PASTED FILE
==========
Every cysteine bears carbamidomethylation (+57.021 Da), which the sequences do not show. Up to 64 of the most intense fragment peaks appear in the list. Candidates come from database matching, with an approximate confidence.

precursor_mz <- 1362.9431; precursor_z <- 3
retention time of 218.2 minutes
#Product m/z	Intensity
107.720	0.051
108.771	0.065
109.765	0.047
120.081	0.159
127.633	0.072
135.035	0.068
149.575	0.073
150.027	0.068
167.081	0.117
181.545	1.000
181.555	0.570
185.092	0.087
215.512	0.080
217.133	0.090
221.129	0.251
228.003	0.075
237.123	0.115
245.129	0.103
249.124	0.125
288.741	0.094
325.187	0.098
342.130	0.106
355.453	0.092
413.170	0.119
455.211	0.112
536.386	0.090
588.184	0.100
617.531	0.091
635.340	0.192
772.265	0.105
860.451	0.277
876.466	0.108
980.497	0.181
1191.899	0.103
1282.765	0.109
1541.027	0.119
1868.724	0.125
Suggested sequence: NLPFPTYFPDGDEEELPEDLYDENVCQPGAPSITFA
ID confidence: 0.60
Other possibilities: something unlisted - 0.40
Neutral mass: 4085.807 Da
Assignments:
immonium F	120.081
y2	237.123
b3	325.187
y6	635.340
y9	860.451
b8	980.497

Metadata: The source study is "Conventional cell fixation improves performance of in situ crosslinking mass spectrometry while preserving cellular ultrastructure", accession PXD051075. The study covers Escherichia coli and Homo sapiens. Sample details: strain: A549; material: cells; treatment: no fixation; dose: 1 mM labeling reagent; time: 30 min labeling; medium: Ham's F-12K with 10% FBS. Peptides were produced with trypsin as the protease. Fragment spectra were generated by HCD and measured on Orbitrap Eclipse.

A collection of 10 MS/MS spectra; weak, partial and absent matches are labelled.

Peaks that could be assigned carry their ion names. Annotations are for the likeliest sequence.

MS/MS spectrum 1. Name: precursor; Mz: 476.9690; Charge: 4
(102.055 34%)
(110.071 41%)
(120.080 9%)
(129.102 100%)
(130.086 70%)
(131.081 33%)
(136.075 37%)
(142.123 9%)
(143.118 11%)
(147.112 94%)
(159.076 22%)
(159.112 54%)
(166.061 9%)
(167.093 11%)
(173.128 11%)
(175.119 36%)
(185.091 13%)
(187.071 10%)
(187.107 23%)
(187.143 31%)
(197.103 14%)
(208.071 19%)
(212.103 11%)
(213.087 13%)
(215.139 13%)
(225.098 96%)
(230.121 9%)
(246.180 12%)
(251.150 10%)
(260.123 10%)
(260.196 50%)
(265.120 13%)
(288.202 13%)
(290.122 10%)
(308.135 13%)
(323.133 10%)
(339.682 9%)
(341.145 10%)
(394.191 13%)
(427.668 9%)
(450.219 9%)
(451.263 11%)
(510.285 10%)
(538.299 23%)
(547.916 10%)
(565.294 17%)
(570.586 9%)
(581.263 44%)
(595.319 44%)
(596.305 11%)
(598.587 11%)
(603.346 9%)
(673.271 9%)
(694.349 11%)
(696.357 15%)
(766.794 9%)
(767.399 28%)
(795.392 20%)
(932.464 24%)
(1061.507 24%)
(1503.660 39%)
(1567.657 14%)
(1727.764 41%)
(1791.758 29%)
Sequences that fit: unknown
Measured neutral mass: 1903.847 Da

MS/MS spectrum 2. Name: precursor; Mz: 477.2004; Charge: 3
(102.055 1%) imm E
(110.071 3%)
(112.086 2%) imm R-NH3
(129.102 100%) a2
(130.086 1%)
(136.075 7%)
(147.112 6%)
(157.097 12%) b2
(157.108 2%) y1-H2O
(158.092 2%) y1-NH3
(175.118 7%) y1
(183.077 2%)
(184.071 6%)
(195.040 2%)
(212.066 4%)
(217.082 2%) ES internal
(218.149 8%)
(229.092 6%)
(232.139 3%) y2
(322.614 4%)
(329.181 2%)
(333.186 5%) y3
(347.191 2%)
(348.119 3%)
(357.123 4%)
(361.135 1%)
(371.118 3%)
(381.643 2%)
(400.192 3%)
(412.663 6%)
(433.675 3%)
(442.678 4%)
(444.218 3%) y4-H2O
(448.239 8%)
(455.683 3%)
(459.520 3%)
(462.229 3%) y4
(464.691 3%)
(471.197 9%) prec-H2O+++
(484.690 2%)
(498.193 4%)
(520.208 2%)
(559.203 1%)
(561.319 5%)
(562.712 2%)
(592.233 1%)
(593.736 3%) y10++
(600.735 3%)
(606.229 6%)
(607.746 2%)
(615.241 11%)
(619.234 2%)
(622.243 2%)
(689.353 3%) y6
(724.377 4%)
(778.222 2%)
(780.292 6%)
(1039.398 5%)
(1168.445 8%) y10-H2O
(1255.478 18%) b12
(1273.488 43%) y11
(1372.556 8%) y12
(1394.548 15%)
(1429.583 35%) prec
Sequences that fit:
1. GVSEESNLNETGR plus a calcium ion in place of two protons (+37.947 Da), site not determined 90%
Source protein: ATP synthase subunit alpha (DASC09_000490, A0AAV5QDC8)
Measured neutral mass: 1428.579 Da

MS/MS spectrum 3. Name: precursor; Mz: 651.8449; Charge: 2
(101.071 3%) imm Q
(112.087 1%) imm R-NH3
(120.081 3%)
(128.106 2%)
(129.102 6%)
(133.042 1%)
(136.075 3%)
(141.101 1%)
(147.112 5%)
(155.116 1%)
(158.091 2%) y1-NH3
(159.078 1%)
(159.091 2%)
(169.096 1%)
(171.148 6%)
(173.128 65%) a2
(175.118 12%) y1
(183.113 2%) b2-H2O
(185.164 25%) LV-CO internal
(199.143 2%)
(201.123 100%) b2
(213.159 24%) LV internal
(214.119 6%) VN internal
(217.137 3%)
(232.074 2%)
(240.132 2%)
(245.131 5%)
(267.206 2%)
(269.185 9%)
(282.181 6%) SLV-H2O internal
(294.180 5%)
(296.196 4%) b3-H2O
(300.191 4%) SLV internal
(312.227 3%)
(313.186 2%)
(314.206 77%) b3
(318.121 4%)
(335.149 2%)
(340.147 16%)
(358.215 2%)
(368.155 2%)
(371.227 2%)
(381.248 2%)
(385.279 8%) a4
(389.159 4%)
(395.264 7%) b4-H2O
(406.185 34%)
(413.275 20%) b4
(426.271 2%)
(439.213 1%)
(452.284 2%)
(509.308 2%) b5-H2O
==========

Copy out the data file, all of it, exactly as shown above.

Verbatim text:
Every cysteine bears carbamidomethylation (+57.021 Da), which the sequences do not show. Up to 64 of the most intense fragment peaks appear in the list. Candidates come from database matching, with an approximate confidence.

precursor_mz <- 1362.9431; precursor_z <- 3
retention time of 218.2 minutes
#Product m/z	Intensity
107.720	0.051
108.771	0.065
109.765	0.047
120.081	0.159
127.633	0.072
135.035	0.068
149.575	0.073
150.027	0.068
167.081	0.117
181.545	1.000
181.555	0.570
185.092	0.087
215.512	0.080
217.133	0.090
221.129	0.251
228.003	0.075
237.123	0.115
245.129	0.103
249.124	0.125
288.741	0.094
325.187	0.098
342.130	0.106
355.453	0.092
413.170	0.119
455.211	0.112
536.386	0.090
588.184	0.100
617.531	0.091
635.340	0.192
772.265	0.105
860.451	0.277
876.466	0.108
980.497	0.181
1191.899	0.103
1282.765	0.109
1541.027	0.119
1868.724	0.125
Suggested sequence: NLPFPTYFPDGDEEELPEDLYDENVCQPGAPSITFA
ID confidence: 0.60
Other possibilities: something unlisted - 0.40
Neutral mass: 4085.807 Da
Assignments:
immonium F	120.081
y2	237.123
b3	325.187
y6	635.340
y9	860.451
b8	980.497

Metadata: The source study is "Conventional cell fixation improves performance of in situ crosslinking mass spectrometry while preserving cellular ultrastructure", accession PXD051075. The study covers Escherichia coli and Homo sapiens. Sample details: strain: A549; material: cells; treatment: no fixation; dose: 1 mM labeling reagent; time: 30 min labeling; medium: Ham's F-12K with 10% FBS. Peptides were produced with trypsin as the protease. Fragment spectra were generated by HCD and measured on Orbitrap Eclipse.

A collection of 10 MS/MS spectra; weak, partial and absent matches are labelled.

Peaks that could be assigned carry their ion names. Annotations are for the likeliest sequence.

MS/MS spectrum 1. Name: precursor; Mz: 476.9690; Charge: 4
(102.055 34%)
(110.071 41%)
(120.080 9%)
(129.102 100%)
(130.086 70%)
(131.081 33%)
(136.075 37%)
(142.123 9%)
(143.118 11%)
(147.112 94%)
(159.076 22%)
(159.112 54%)
(166.061 9%)
(167.093 11%)
(173.128 11%)
(175.119 36%)
(185.091 13%)
(187.071 10%)
(187.107 23%)
(187.143 31%)
(197.103 14%)
(208.071 19%)
(212.103 11%)
(213.087 13%)
(215.139 13%)
(225.098 96%)
(230.121 9%)
(246.180 12%)
(251.150 10%)
(260.123 10%)
(260.196 50%)
(265.120 13%)
(288.202 13%)
(290.122 10%)
(308.135 13%)
(323.133 10%)
(339.682 9%)
(341.145 10%)
(394.191 13%)
(427.668 9%)
(450.219 9%)
(451.263 11%)
(510.285 10%)
(538.299 23%)
(547.916 10%)
(565.294 17%)
(570.586 9%)
(581.263 44%)
(595.319 44%)
(596.305 11%)
(598.587 11%)
(603.346 9%)
(673.271 9%)
(694.349 11%)
(696.357 15%)
(766.794 9%)
(767.399 28%)
(795.392 20%)
(932.464 24%)
(1061.507 24%)
(1503.660 39%)
(1567.657 14%)
(1727.764 41%)
(1791.758 29%)
Sequences that fit: unknown
Measured neutral mass: 1903.847 Da

MS/MS spectrum 2. Name: precursor; Mz: 477.2004; Charge: 3
(102.055 1%) imm E
(110.071 3%)
(112.086 2%) imm R-NH3
(129.102 100%) a2
(130.086 1%)
(136.075 7%)
(147.112 6%)
(157.097 12%) b2
(157.108 2%) y1-H2O
(158.092 2%) y1-NH3
(175.118 7%) y1
(183.077 2%)
(184.071 6%)
(195.040 2%)
(212.066 4%)
(217.082 2%) ES internal
(218.149 8%)
(229.092 6%)
(232.139 3%) y2
(322.614 4%)
(329.181 2%)
(333.186 5%) y3
(347.191 2%)
(348.119 3%)
(357.123 4%)
(361.135 1%)
(371.118 3%)
(381.643 2%)
(400.192 3%)
(412.663 6%)
(433.675 3%)
(442.678 4%)
(444.218 3%) y4-H2O
(448.239 8%)
(455.683 3%)
(459.520 3%)
(462.229 3%) y4
(464.691 3%)
(471.197 9%) prec-H2O+++
(484.690 2%)
(498.193 4%)
(520.208 2%)
(559.203 1%)
(561.319 5%)
(562.712 2%)
(592.233 1%)
(593.736 3%) y10++
(600.735 3%)
(606.229 6%)
(607.746 2%)
(615.241 11%)
(619.234 2%)
(622.243 2%)
(689.353 3%) y6
(724.377 4%)
(778.222 2%)
(780.292 6%)
(1039.398 5%)
(1168.445 8%) y10-H2O
(1255.478 18%) b12
(1273.488 43%) y11
(1372.556 8%) y12
(1394.548 15%)
(1429.583 35%) prec
Sequences that fit:
1. GVSEESNLNETGR plus a calcium ion in place of two protons (+37.947 Da), site not determined 90%
Source protein: ATP synthase subunit alpha (DASC09_000490, A0AAV5QDC8)
Measured neutral mass: 1428.579 Da

MS/MS spectrum 3. Name: precursor; Mz: 651.8449; Charge: 2
(101.071 3%) imm Q
(112.087 1%) imm R-NH3
(120.081 3%)
(128.106 2%)
(129.102 6%)
(133.042 1%)
(136.075 3%)
(141.101 1%)
(147.112 5%)
(155.116 1%)
(158.091 2%) y1-NH3
(159.078 1%)
(159.091 2%)
(169.096 1%)
(171.148 6%)
(173.128 65%) a2
(175.118 12%) y1
(183.113 2%) b2-H2O
(185.164 25%) LV-CO internal
(199.143 2%)
(201.123 100%) b2
(213.159 24%) LV internal
(214.119 6%) VN internal
(217.137 3%)
(232.074 2%)
(240.132 2%)
(245.131 5%)
(267.206 2%)
(269.185 9%)
(282.181 6%) SLV-H2O internal
(294.180 5%)
(296.196 4%) b3-H2O
(300.191 4%) SLV internal
(312.227 3%)
(313.186 2%)
(314.206 77%) b3
(318.121 4%)
(335.149 2%)
(340.147 16%)
(358.215 2%)
(368.155 2%)
(371.227 2%)
(381.248 2%)
(385.279 8%) a4
(389.159 4%)
(395.264 7%) b4-H2O
(406.185 34%)
(413.275 20%) b4
(426.271 2%)
(439.213 1%)
(452.284 2%)
(509.308 2%) b5-H2O